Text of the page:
The Courage to Write About Magenta Trees | Omega

Nancy Slonim Aronie, who has been teaching writing workshops for more than 25 years, says anything is okay when it comes to creativity. You just have to sit down and write. 

Omega: What’s one thing you wish you'd learned about creativity early in your career?

Nancy: It would have been nice to know that anything is okay and that there’s no right and wrong with creativity. A tree can be magenta—it doesn’t have to be green. Writing doesn’t have to sound like Shakespeare.

I did get validation for my writing early on. I wrote a poem for my mom when I was probably seven, and it’s the first thing I remember. I have a sister named Margie, but I don't have a brother. My poem was: “Happy birthday to mom, to mom. From Margie and Nancy and Tom and Tom.”

My mother looked at me and she looked at the poem. She read it out loud, and she said, “Oh, honey. This is wonderful, but who’s Tom?”

I looked at her like how could she not know? 

I said, “It rhymes with mom.”

She just lit up and said, “Oh, of course!”

She could’ve nipped the little writer in the bud and said, "You can’t do that!" But she didn't. She validated me and I learned that you can mess around and you don’t have to be accurate.

Omega: Who was your biggest influence or advocate for pursuing a writing life?

Nancy: J.D. Salinger. When I read his stuff, it was the first time I knew I could write, because he sounded like a regular person, too. He didn’t sound like Shakespeare, and he didn’t sound intelligent with big words, and he didn’t sound like “a writer.” I was probably in junior high or high school at that time. I was blown away by his Nine Stories. He was basically the first one that made me feel like I could write.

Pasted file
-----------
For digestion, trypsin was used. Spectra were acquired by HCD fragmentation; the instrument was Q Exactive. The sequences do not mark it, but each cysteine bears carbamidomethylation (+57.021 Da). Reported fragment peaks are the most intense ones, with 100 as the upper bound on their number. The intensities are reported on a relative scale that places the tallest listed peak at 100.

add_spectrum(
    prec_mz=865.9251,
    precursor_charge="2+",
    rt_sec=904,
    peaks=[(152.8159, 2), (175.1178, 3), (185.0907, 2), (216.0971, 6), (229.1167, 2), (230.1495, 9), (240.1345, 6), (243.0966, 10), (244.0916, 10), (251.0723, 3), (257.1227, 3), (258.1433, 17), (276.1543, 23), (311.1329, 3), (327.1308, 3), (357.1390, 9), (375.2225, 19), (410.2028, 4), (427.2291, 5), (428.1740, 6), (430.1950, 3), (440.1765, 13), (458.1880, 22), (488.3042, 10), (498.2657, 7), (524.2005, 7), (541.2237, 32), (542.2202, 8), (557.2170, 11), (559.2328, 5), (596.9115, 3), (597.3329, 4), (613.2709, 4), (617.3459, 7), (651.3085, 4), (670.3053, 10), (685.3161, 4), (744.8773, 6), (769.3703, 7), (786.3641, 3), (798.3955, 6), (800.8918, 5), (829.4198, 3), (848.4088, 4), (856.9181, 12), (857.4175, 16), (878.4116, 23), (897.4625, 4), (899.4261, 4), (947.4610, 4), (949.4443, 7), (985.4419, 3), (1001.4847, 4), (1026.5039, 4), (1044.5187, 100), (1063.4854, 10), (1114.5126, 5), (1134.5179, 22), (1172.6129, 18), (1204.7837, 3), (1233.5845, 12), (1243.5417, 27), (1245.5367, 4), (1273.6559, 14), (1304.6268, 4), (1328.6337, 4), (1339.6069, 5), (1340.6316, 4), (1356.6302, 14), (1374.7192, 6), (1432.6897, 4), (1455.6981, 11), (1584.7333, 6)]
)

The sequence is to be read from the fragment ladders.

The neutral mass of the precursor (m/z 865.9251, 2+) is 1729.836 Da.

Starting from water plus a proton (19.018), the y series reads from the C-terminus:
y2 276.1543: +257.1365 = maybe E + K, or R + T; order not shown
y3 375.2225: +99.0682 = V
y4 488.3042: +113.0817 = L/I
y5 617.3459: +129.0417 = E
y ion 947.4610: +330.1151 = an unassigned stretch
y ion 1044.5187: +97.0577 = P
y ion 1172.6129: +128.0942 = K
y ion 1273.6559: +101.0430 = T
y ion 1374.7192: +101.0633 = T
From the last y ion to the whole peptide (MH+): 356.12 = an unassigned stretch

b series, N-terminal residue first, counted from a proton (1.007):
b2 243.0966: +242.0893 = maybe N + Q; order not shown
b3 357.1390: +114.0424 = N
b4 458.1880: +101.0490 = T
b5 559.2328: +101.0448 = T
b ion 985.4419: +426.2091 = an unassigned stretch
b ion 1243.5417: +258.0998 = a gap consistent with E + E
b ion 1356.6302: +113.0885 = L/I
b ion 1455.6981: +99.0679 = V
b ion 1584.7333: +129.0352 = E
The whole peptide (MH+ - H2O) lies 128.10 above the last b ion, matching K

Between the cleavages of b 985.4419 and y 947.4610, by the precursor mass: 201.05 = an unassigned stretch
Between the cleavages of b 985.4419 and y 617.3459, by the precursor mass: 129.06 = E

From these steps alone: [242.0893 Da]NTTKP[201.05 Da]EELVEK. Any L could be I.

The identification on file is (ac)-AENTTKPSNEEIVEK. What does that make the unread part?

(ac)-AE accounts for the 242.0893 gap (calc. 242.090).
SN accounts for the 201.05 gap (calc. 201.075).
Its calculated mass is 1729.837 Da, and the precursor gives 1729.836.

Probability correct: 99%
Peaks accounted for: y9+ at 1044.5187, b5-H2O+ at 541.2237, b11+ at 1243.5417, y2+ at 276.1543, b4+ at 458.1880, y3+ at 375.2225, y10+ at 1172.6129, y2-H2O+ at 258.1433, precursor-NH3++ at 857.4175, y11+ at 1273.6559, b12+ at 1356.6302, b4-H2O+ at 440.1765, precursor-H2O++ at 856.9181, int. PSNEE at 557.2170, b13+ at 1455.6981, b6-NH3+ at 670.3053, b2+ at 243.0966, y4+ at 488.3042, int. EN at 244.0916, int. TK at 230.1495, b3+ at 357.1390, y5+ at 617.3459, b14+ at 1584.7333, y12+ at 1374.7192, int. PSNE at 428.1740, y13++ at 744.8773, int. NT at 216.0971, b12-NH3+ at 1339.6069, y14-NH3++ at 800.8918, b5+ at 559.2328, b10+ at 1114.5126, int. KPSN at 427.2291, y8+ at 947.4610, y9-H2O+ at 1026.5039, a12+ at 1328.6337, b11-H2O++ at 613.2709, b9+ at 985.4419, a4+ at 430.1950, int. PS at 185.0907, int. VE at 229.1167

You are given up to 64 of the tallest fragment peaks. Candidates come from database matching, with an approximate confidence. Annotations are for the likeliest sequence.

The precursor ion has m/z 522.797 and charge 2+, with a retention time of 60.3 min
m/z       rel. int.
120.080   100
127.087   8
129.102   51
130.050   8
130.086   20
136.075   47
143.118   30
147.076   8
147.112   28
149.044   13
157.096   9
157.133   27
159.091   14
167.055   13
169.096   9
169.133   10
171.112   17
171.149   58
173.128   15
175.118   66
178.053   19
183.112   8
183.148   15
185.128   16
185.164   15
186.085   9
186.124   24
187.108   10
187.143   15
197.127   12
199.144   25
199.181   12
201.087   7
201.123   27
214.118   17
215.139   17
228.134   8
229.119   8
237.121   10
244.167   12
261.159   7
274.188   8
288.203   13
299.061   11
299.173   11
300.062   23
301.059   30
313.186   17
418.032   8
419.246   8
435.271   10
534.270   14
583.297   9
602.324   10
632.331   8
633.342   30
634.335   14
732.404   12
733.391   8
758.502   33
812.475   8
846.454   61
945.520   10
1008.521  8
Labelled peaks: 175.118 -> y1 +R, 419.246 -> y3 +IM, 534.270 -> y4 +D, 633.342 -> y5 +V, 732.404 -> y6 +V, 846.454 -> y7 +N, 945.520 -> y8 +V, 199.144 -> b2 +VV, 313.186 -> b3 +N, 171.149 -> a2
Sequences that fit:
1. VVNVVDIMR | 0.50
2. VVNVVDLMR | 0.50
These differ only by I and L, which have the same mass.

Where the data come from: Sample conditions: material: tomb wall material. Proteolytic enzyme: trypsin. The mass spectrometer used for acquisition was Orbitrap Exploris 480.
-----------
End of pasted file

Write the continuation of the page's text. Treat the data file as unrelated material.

My father was an influence, too. He wrote a lot of poetry that was very funny and rhyming. He wrote on the backs of envelopes, and they were all over the floor, or he lost them, He never thought of himself as a writer. When I first started writing, that’s what I would do. I wrote on the backs of things and on little scraps of paper, and never honored it, never collected it, never put it in one place, never had a folder. It was way before computers, so there was no way of saving anything.

It wasn’t until I was 40 that I realized I was doing what my father had done. I was all over the place. I hadn’t really taken anything seriously. I knew I was good, and I knew I loved it, and I knew that I could whip stuff off that was original, but I did not ever have a model for honoring my creativity.

Omega: You’ve been teaching writing workshops in beautiful places for more than 25 years. Do you think where you write impacts your output?

Nancy: Someone took a workshop from me many, many years ago and she had a major life transformation. The next summer she invited me over for dinner. After dinner, she said, “I have a surprise for you,” and took me by the hand. Our husbands followed us down to this adorable, beautiful, curvy, wooded area outdoors and there appeared this incredible studio that her husband had built her. On the way home I was crying, saying, “I need a studio.”

My husband said, “Really? Is that what makes a writer?”

I thought back to the times that I had written the best stuff. It was when I didn’t have a good journal, I didn’t have a good studio, the kids were crawling all over me, I was folding laundry, and I was writing.

Location is nice because there’s beauty, but it has nothing to do with writing. I don’t think that it’s the muse.

© 2017 Omega Institute for Holistic Studies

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